# space map generation

I am at the beginning of the creation of a space 4x and first of all i need to generate a galaxy of stars linked by connecting lines that changes in each new game, I'll add a few pictures to show what i want

So how can i have a simple 2d map with connected points like these images ? I thought to program each line with a random length and a random angle or program polygons by polygons but it is still unclear.

• Try searching for voronoi diagram. It may get you thinking in the right direction. Sep 11, 2020 at 3:01
• @GaleRazorwind Yes that was kind of what I was looking for, thank you ! Sep 11, 2020 at 3:11
• @GaleRazorwind, would you care to write that up as an answer? Sep 11, 2020 at 3:29
• The naive solution would be to just place stars randomly, measure the distances between all stars and connect them when it's short enough. But that might result in some stars being too close together while others might be orphans, so some post-processing might be in order. Sep 11, 2020 at 8:59
• @Philipp As you can see, sometimes there are large empty spaces, it is only possible because several stars are only connected by a single segment. How i can implement this rule ? Sep 11, 2020 at 9:55

You can scatter points using...

• uniform random coordinates (prone to uneven clusters and gaps)

• or a shaken or jittered grid, where you start with a regular lattice of points, then add a small randomized offset to each (prevents big gaps/clusters, but can reveal its structure)

• or a Poisson distribution (some clever algorithms to generate this can be found here)

Red Blob Games has a page that lets you play with different jittered grid vs Poisson distributions to get a sense of the trade-offs in these algorithms.

If you find your result is too uneven, you can form the Voronoi diagram of your points — generating the convex polygon that's closer to each point than any other — and move each of your points toward the centroid of its polygon. That tends to average out the spacing a little, while keeping things organic.

If you find your result is too even, you can randomly delete some points to introduce gaps, or randomly insert a few with weaker spacing criteria to create clusters.

You can also vary the spacing of your grid or Poisson samples based on an underlying density map that you generate first using noise.

Now for the connections:

To ensure that all stars are connected to the network, so you can't have an island inaccessible from the rest of the galaxy, you can use a spanning tree algorithm.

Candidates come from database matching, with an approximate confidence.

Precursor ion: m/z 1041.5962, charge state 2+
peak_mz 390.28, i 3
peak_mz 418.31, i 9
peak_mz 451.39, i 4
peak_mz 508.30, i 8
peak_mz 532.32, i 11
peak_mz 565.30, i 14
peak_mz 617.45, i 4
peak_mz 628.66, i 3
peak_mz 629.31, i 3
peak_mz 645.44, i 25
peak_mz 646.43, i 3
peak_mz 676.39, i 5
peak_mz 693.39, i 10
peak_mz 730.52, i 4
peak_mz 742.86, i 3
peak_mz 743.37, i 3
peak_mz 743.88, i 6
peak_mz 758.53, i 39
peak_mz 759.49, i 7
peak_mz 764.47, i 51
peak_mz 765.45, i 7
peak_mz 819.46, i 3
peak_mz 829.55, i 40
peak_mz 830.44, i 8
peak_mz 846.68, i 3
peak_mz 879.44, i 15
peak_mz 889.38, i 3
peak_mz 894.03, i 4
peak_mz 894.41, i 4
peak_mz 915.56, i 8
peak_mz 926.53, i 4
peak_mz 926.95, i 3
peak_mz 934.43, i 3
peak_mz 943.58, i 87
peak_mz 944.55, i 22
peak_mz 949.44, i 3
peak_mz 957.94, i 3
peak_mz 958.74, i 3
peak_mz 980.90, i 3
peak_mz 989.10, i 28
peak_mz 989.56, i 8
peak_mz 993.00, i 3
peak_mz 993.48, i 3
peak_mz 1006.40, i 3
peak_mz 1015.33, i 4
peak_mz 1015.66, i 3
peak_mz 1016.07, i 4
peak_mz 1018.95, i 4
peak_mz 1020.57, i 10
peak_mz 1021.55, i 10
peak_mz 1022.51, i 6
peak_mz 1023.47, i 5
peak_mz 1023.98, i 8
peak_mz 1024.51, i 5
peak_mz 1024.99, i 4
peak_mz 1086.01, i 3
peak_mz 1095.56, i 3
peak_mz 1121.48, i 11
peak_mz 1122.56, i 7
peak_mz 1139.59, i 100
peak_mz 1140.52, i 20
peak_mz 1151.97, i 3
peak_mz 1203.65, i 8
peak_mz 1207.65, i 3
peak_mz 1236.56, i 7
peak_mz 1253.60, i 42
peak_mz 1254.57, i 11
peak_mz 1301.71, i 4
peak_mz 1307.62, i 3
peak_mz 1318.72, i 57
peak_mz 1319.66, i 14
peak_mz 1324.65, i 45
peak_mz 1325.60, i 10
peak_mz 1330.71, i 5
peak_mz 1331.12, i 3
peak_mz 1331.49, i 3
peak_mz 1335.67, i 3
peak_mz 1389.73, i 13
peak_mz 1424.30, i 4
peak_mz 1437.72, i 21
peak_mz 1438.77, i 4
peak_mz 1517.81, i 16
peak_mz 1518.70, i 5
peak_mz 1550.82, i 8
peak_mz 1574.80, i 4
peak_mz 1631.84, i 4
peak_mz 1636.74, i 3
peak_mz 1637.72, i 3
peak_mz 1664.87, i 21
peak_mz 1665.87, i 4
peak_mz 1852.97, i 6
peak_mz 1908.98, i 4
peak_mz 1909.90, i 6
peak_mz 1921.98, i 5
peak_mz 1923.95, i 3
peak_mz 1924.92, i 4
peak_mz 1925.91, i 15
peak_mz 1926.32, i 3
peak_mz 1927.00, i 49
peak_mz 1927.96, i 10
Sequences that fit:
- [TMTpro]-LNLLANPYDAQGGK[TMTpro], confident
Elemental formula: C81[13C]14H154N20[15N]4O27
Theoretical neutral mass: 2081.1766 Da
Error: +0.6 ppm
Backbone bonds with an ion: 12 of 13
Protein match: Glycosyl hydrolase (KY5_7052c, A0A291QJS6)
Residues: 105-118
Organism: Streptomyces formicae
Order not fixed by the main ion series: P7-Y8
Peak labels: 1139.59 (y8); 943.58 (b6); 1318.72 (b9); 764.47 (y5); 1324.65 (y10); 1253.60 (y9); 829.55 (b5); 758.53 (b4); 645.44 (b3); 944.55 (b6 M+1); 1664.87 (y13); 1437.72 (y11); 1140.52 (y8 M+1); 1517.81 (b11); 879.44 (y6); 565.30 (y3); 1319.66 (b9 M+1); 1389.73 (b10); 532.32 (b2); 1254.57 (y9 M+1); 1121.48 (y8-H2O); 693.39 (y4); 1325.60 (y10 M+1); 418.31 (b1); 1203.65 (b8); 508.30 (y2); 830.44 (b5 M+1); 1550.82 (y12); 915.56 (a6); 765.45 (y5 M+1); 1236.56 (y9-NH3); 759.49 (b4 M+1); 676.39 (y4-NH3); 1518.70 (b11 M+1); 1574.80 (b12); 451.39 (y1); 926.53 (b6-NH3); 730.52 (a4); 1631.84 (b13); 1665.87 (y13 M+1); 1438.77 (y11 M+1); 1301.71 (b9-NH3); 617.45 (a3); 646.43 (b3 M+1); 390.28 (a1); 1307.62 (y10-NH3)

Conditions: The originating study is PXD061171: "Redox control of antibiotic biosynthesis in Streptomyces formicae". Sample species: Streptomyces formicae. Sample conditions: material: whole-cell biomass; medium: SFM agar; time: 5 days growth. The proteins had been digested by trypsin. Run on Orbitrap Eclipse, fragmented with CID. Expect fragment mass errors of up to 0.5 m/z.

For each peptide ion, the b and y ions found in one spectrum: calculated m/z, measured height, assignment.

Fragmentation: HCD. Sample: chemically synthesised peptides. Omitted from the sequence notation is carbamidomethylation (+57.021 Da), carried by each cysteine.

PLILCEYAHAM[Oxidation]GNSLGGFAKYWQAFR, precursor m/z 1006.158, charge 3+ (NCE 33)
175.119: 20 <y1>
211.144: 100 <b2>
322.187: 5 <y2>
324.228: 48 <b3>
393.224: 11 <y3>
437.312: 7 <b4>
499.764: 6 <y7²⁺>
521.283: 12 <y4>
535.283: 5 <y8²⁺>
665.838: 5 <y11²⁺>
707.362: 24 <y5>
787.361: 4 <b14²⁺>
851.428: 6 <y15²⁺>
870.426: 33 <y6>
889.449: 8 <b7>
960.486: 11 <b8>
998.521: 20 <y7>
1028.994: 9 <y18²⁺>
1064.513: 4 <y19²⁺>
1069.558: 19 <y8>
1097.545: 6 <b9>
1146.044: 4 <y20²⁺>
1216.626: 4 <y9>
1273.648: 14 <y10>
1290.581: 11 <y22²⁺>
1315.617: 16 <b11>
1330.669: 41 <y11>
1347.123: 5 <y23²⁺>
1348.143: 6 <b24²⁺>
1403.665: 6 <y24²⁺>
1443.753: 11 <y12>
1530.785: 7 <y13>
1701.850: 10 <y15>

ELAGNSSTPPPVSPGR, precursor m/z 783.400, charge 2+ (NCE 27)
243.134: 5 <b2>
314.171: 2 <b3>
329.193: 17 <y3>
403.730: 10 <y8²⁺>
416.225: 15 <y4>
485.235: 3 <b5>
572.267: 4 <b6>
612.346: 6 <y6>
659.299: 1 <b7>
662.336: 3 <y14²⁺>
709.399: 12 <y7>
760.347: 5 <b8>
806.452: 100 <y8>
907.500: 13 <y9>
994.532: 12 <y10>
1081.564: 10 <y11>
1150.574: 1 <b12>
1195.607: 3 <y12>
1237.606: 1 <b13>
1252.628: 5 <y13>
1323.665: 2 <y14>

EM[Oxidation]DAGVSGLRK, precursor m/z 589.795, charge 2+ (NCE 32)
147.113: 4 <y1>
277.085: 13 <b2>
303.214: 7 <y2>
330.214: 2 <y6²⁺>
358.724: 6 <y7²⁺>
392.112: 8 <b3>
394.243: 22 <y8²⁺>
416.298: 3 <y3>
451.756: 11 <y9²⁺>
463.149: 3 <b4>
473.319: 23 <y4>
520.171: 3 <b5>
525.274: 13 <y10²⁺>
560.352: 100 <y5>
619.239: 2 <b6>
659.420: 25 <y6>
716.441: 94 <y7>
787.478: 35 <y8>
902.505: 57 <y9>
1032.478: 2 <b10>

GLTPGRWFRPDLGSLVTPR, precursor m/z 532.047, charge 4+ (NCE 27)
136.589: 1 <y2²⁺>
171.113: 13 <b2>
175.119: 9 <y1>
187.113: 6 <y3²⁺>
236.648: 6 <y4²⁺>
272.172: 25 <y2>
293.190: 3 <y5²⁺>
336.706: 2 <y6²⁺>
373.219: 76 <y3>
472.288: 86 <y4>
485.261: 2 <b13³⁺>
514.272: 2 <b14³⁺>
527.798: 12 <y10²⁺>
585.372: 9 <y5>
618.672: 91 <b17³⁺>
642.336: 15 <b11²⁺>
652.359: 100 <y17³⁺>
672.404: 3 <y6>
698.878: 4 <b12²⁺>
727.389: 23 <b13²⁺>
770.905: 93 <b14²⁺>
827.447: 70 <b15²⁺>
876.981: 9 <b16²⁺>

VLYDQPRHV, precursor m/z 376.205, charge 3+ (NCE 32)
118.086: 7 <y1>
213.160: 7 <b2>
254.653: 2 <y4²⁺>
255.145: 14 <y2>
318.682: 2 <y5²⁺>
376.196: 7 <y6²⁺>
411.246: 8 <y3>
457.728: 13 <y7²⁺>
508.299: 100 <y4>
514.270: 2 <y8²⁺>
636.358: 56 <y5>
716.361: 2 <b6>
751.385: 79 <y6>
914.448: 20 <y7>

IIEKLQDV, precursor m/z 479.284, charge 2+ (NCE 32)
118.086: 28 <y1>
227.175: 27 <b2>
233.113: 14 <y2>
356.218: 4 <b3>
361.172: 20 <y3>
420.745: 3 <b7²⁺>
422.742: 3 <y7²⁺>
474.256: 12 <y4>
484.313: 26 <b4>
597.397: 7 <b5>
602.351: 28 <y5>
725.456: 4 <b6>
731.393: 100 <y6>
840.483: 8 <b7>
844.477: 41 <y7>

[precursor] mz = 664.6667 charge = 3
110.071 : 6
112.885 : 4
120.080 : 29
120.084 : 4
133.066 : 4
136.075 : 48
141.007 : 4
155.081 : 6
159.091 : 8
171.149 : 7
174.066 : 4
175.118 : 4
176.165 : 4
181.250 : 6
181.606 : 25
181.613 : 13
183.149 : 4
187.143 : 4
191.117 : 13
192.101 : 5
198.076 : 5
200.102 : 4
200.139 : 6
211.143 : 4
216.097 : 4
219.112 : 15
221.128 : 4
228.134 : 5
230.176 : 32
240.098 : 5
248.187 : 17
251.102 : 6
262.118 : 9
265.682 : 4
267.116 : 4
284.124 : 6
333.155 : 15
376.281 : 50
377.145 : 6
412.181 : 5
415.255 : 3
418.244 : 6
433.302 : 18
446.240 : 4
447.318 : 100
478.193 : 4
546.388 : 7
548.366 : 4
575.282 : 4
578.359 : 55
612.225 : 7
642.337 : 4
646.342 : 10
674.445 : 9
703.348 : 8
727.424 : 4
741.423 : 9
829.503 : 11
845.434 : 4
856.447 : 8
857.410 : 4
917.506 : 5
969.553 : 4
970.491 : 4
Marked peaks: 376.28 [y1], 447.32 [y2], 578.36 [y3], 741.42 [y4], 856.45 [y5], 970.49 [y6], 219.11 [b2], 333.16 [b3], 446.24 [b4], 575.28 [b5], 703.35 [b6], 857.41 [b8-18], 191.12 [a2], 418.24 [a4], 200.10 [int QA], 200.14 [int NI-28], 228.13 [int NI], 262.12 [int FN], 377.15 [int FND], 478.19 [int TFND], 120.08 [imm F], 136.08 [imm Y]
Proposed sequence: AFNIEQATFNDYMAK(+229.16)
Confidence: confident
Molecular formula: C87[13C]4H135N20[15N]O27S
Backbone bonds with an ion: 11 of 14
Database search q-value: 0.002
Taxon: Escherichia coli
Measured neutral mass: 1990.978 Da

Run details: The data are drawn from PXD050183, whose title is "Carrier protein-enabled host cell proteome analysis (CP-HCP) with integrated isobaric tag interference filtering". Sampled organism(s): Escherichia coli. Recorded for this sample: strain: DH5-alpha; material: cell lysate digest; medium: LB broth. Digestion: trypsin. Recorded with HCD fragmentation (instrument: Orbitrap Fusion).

A minimum spanning tree will give you the skeleton of a constellation that touches all the stars, using the shortest links it can. Then we elaborate on that base, without violating the connectedness guarantee.

• If you use Prim's algorithm (which adds links one by one), you can add a few extra links after the algorithm finishes to create cycles and alternative pathways.

• If you use Kruskal's algorithm (which starts with a dense graph and removes links one by one), you can stop the algorithm early before it's weeded out more than x% of the redundant links, or give it a probability of keeping redundant links as it goes.

• With your methods I could form star paths forming a dead end like in the last picture ? And thank you for the reply ! Sep 11, 2020 at 18:08
• Yes, dead ends can occur with these methods, if you want them. (A minimum spanning tree has at least 2 dead ends, if it's a Hamiltonian path, and more dead ends in the general case) If you don't want dead ends, you can modify Kruskal's algorithm to never remove the 2nd last edge touching a star, or modify Prim's algorithm to follow-up and add the next shortest extra edge incident to each dead-end star. This would give you triangles or larger loops at the ends of each connected path, rather than single dead-end stars. Sep 11, 2020 at 18:14
• Step 1: implement the solution described above. Step 2: if you don't get the results you want, edit your question to show what you tried, what the results were, and how you want them to be different. Sep 11, 2020 at 20:15
• A minor variant of the jittered grid: if you want the stars in the center of the galaxy to be more dense, like in the first example in the question, you can start with a jittered grid, then take the distance to the center, raise it to a power like 1.5, then adjust the point to the new distance with the same angle. This will make the stars denser in the center. Demo here Sep 11, 2020 at 20:15
• I think the examples in that page would be well-worth the added visibility (and vote/accept-ability) of being shared in an Answer, rather than just a comment, @amitp. 🌌😀✨ Sep 11, 2020 at 20:40